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Research Shows A Higher Risk Of Cardiovascular Disease In Childless Men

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Married men who have no children have a 17% higher risk of dying from cardiovascular disease after the age of 50 than men with two or more children. But whether that’s because of a physical cause, a sociological effect or self-selection (sick people may choose not to have kids) isn’t known.

To determine if the number of kids predicts cardiovascular death, researchers used data from the NIH-AARP Diet and Health Study of nearly 135,000 men ages 50 to 71 without prior cardiovascular disease who were followed-up for an average of 10 years. That study mailed 3.5 million questionnaires from 1995 through 1996 to AARP members living in California, Florida, Pennsylvania, New Jersey, North Carolina, and Louisiana or in Atlanta or Detroit. Nearly 586,000 people returned the questionnaire, which underwent follow-up surveys in 1996-1997 and 2004-2006. Results appeared online Sept. 26 in the journal Human reproduction.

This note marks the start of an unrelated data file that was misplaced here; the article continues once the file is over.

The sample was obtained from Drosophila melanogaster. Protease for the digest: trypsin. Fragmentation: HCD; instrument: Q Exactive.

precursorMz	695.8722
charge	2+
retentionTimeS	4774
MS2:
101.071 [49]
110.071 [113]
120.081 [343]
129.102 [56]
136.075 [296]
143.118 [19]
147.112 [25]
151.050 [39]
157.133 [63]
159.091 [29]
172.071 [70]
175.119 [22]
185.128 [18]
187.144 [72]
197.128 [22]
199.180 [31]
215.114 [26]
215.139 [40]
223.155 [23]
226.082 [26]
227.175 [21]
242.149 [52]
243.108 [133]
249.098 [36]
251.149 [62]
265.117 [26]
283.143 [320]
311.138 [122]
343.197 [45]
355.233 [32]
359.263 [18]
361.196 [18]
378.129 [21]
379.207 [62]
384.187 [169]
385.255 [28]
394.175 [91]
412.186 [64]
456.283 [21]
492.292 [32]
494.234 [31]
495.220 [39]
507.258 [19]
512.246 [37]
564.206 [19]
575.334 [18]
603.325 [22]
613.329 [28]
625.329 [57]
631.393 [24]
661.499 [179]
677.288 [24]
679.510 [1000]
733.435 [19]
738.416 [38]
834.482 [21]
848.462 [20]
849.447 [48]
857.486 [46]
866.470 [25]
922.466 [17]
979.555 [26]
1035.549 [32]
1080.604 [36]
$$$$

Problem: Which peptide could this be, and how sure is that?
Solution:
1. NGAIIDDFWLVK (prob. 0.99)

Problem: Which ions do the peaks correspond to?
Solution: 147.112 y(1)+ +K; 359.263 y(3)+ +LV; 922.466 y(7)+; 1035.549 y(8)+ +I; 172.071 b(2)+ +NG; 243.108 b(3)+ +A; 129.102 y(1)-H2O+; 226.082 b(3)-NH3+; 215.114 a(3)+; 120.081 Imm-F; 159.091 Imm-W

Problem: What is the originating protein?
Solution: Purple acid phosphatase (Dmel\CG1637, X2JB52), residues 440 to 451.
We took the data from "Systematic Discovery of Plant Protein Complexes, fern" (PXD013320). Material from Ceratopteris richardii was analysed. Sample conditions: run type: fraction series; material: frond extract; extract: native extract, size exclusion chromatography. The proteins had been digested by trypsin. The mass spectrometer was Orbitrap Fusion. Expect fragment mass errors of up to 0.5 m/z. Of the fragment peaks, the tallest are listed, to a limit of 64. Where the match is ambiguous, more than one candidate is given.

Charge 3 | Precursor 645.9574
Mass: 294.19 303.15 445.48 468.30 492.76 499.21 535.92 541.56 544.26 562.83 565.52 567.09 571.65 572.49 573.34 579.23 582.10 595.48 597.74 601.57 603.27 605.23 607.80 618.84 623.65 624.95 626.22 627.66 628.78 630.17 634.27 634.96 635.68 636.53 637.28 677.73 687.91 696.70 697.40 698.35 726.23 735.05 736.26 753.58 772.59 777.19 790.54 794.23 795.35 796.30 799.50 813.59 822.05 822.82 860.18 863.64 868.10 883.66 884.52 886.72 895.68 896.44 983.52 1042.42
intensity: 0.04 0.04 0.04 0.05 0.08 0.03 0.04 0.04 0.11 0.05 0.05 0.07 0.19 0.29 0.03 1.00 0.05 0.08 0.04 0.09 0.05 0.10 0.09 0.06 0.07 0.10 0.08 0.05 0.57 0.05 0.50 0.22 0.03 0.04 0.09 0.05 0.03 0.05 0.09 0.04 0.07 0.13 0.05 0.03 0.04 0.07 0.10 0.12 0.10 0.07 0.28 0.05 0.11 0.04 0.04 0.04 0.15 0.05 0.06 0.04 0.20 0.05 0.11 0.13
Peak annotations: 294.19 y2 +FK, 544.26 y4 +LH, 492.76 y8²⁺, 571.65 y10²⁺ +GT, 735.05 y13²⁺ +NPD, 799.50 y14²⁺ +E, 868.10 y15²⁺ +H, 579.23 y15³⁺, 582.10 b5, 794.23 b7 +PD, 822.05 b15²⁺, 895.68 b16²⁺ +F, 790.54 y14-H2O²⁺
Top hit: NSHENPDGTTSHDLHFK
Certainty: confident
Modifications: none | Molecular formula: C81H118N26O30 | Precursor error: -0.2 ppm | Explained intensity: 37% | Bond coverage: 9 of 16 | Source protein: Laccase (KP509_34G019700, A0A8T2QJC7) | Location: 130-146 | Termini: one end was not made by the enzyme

Almost all (92%) men had at least one child and 50% had three or more. Nearly 3,100 men died of cardiovascular causes during follow-up for an age-adjusted incidence rate of 2.70 per 1,000 person-years. After adjusting for sociodemographic and lifestyle factors, childless men had a higher risk of death from cardiovascular disease compared to fathers (hazard ratio [HR], 1.17; 95% confidence interval [CI], 1.03 to 1.32). When pooled with men who had one child, there was still a risk (HR, 1.13; 95% CI, 1.03 to 1.23)

And, in comparison with fathers of five or more children, adjusted relative hazards for cardiovascular mortality were 1.06 (95% CI, 0.92 to 1.22) for four children; 1.02 (0.90 to 1.16) for three children; 1.02 (0.90 to 1.16) for two children; 1.11 (0.95 to 1.30) for one child; and 1.21 (1.03 to 1.41) for no children.

What isn’t known is why. Biology and socioeconomic factors intermingle. There’s caveats, too. Researchers couldn’t account for men who were childless by choice or who had partners with fertility problems.

Still, Eric Topol, MD, FACP, a cardiologist and genetics expert at Scripps Health in La Jolla, Calif., told the Associated Press that, “I think there’s something there,” and “Whether it’s with a pet, a spouse or social interaction … all those things are associated with better outcomes.”

But one confounder the study didn’t account for is that kids induce stress, and stress is bad for the heart. As ACP Member Ves Dimov, MD, pointed out via Twitter, stress free parenting isn’t possible.

*This blog post was originally published at ACP Internist*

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